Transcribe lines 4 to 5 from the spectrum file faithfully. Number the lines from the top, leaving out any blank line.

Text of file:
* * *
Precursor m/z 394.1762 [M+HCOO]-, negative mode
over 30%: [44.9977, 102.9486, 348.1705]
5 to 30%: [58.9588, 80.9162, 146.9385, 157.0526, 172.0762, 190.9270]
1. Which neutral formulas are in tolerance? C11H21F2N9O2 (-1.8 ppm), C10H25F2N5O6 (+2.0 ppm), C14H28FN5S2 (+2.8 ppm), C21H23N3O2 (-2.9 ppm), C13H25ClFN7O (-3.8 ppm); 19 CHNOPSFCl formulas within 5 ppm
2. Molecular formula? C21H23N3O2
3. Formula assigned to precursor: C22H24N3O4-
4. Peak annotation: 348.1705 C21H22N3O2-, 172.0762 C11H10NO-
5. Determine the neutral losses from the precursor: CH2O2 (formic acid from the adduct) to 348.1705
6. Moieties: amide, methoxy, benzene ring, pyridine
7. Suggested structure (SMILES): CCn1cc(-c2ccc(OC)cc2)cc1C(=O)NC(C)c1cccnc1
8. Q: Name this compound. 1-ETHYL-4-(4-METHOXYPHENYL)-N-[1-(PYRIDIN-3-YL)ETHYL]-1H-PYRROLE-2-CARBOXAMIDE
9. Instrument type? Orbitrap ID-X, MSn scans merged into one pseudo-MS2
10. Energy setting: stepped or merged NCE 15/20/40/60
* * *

1. Which neutral formulas are in tolerance? C11H21F2N9O2 (-1.8 ppm), C10H25F2N5O6 (+2.0 ppm), C14H28FN5S2 (+2.8 ppm), C21H23N3O2 (-2.9 ppm), C13H25ClFN7O (-3.8 ppm); 19 CHNOPSFCl formulas within 5 ppm
2. Molecular formula? C21H23N3O2